Survivors of the events in Syria are today trying to regain control of their lives in their countries of asylum. For many, it’s not only a matter of dealing with what’s yet to come—the practical aspects of academic enrollment or finding employment—but also of finding ways to face what has happened; to absorb and understand it, and overcome it. In Germany alone there are over 700,000 Syrian refugees, more than half of them under the age of 25, according to the German Academic Exchange Service (DAAD). This text explores the challenges that Syrian youth face with higher education in Germany through the stories of Syrian women and men whose studies were interrupted by the revolution and war, and who are now trying to resume their academic trajectories where they left off, or rebuild their lives anew in other ways.
How does a Syrian refugee enroll in a German university?
All non-Germans hoping to enroll in a German university must fulfill two main requirements: proof of a general higher education entrance qualification (“HZB”) and demonstration of adequate German language skills. Certificates of secondary school education from certain countries are accepted for admission into the German higher education system (after their grades are converted to their equivalent in the German system), without the need to pass further tests. Nationals of other countries have to enroll in a preparatory course (“Studienkolleg”) offered by a number of universities and institutes.
As for the German language proficiency certification process, most universities accept language programs such as DSH, TestDaF, Goethe Institut, and DSD, considered the German-language equivalents of TOEFL and IELTS in English. Certain universities also offer their own German language programs, or accept German language skills at CEFR level C1. Others, particularly institutions specializing in the arts, accept lower levels of language proficiency.
Students then apply for their desired programs and colleges through the “Uni-assist” system, competing with others for the places allotted to non-EU residents, after having their secondary school certificates or previously-completed university courses converted to their equivalents in the German system.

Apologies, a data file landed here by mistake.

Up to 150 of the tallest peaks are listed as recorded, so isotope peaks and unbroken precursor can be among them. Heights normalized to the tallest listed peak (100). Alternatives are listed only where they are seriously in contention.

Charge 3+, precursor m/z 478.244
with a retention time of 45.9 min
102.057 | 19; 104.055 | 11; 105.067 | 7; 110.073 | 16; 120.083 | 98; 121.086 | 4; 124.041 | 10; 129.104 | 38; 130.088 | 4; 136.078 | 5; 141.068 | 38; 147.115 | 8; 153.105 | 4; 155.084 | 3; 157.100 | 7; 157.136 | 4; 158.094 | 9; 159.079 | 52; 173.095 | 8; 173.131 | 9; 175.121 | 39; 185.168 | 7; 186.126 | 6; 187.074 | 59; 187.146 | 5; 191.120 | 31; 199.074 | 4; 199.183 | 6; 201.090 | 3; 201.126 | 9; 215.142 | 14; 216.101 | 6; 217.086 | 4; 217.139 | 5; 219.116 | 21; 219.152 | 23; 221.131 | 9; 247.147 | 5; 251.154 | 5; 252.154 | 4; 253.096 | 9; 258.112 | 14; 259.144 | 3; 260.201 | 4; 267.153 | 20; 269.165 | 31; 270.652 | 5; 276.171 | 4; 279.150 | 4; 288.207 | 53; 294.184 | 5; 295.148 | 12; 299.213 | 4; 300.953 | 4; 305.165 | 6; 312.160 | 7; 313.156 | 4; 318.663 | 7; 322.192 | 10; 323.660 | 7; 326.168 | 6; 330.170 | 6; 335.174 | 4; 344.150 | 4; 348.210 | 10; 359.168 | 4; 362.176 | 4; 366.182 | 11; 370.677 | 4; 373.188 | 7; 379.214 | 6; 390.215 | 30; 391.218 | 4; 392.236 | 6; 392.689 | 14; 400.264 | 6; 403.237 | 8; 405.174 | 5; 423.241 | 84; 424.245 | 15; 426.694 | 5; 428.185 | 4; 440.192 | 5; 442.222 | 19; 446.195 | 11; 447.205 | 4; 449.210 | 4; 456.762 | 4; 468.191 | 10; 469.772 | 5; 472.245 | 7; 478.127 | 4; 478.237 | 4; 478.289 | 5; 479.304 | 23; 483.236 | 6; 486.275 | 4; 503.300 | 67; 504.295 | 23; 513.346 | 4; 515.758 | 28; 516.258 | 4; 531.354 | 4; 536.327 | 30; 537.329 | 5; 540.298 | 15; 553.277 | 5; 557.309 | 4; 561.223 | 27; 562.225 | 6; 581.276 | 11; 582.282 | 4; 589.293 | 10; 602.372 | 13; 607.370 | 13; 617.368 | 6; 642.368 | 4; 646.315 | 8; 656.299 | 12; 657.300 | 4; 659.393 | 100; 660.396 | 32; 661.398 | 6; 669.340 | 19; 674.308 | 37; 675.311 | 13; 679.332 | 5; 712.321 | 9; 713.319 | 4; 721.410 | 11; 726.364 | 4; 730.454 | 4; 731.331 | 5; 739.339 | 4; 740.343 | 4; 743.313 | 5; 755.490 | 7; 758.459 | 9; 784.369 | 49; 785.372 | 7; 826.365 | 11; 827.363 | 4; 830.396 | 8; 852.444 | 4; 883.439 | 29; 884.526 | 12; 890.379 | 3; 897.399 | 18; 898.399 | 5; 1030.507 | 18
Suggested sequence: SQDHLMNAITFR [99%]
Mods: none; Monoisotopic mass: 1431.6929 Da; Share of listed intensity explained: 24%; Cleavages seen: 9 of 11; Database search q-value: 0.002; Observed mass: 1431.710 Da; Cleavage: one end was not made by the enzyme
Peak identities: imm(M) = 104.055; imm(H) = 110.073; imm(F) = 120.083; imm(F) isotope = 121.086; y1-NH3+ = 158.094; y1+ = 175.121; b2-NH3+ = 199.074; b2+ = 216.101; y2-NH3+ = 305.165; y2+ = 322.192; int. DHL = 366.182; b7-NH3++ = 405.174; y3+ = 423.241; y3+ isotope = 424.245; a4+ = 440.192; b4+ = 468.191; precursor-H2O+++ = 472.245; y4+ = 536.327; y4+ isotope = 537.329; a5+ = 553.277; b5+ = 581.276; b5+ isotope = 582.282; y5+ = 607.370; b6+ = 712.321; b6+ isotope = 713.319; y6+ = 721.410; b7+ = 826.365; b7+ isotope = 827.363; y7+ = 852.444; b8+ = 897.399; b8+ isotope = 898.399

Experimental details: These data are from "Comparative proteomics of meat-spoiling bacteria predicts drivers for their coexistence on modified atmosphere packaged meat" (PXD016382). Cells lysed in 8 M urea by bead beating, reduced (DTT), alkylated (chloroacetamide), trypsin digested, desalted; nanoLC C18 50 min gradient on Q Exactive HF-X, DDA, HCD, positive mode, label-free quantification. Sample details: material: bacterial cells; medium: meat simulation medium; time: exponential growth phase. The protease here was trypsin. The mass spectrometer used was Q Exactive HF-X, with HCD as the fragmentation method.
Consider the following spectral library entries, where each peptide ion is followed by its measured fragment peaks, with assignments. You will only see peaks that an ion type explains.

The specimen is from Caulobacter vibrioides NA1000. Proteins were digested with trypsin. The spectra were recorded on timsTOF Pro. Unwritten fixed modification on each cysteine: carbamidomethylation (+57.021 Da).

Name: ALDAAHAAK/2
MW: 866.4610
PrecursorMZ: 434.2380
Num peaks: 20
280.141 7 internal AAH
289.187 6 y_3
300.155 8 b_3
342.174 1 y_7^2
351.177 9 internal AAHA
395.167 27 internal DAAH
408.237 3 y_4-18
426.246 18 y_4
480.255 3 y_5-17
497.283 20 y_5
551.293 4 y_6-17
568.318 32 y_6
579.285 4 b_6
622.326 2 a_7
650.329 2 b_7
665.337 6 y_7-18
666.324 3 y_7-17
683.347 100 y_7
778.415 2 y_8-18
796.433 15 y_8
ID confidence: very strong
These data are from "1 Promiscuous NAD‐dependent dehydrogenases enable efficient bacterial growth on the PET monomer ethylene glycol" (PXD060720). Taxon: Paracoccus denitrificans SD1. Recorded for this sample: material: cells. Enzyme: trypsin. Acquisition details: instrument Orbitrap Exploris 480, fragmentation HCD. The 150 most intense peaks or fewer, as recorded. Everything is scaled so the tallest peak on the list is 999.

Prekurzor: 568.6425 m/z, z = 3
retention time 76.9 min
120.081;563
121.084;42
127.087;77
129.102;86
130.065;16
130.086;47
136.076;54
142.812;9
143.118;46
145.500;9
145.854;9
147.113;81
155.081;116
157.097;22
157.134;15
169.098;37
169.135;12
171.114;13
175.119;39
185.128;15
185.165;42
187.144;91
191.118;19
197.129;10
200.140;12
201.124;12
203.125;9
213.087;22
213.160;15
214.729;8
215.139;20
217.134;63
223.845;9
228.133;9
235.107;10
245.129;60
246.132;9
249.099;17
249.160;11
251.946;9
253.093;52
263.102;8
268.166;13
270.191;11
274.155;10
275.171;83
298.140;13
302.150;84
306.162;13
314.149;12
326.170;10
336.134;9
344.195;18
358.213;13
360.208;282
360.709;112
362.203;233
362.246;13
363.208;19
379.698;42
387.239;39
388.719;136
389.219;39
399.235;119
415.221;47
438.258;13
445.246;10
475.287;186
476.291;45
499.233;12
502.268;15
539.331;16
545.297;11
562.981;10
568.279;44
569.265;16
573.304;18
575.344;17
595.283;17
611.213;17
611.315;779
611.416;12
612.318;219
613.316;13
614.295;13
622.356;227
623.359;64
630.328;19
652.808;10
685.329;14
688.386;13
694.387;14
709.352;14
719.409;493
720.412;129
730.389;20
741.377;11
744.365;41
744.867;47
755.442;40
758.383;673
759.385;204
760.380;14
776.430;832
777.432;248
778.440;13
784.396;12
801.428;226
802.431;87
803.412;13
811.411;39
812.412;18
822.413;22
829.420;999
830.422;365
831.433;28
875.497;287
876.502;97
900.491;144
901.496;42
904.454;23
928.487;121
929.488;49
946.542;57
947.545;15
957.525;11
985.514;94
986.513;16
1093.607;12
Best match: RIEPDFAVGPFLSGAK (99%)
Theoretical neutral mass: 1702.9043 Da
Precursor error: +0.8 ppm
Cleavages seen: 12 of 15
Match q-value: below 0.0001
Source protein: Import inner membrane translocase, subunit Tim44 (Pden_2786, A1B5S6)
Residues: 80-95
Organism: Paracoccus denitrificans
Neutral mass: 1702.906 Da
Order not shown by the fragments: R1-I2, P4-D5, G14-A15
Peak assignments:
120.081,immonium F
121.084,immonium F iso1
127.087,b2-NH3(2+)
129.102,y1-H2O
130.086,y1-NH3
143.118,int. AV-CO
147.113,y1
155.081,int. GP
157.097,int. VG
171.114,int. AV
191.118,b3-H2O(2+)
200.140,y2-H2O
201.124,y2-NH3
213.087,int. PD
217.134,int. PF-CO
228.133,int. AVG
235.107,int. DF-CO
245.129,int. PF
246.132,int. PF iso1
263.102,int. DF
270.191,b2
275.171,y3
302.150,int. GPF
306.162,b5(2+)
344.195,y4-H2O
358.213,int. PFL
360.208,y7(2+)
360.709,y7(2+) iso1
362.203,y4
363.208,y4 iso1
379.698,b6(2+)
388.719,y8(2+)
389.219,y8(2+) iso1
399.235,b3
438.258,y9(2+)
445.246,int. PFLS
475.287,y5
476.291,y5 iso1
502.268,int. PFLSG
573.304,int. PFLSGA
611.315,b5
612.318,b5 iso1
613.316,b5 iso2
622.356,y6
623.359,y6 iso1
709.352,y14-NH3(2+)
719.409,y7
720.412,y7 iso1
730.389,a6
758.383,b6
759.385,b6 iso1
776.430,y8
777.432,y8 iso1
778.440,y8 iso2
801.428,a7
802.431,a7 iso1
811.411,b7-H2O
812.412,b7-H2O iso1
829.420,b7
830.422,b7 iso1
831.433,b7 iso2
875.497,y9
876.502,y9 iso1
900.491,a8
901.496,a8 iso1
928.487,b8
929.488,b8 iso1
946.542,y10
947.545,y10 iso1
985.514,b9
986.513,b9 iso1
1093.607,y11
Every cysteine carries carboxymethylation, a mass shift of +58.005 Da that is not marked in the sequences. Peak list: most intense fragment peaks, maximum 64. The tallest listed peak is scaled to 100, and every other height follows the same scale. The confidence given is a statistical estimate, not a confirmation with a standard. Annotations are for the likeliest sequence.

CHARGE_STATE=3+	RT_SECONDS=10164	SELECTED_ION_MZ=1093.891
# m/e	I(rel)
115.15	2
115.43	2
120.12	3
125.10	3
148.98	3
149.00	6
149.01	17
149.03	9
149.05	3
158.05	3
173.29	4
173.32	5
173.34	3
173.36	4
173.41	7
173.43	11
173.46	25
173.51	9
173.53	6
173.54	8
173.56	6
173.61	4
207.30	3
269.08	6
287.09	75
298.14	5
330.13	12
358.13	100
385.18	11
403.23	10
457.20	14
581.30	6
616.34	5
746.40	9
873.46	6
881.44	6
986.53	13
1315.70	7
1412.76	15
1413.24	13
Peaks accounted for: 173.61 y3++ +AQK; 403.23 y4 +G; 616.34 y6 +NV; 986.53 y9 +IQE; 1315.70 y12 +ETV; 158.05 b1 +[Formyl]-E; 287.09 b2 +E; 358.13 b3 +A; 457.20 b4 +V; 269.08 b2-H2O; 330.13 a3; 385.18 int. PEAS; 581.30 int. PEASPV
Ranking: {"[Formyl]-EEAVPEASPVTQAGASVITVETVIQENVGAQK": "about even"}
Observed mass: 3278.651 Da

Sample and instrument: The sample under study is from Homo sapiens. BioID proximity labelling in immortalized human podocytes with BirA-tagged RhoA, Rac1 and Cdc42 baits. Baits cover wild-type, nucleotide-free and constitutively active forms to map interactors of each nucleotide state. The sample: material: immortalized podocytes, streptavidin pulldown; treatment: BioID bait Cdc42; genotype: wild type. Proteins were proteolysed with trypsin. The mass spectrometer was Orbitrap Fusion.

University education at public universities is free for Germans as well as foreigners—students are required only to pay registration fees, which range between €100 and €350 per semester. In practice, most of these fees are recouped in the form of services and discounts (on transportation, for instance) provided to student card holders.
On paper, Syrian students have it better than those from many other countries, as the Syrian secondary school education certificate is eligible for equivalence without further coursework in the case of students with an overall grade above 70%. (The preparatory course is only required for those with grades between 60% and 70%.) In other words, getting into a German university is easy enough for well-off Syrians with good high school grades, who meet the student visa requirements, and are able to cover the costs of living and language instruction.
This, however, is not the case for most Syrians living in Germany today, the vast majority of whom are refugees drained financially as well as emotionally, lacking the support networks supplied by family and friends, which have themselves been wiped out in recent years. Many are heavily in debt, and reliant on the assistance offered through the German government’s social welfare services. Nor is it uncommon for them to have been through the traumas of imprisonment, forced displacement, and lengthy periods of instability, which in turn have disrupted their educational life. The combination of all these factors can make it nearly or actually impossible for otherwise capable Syrian students to see their higher education through to completion.
Waiting, interruptions, and obstructions
While waiting for his refugee status to be determined, Ayham studied German at a private institute, which cost him around €250, eating away at his already limited and unstable income.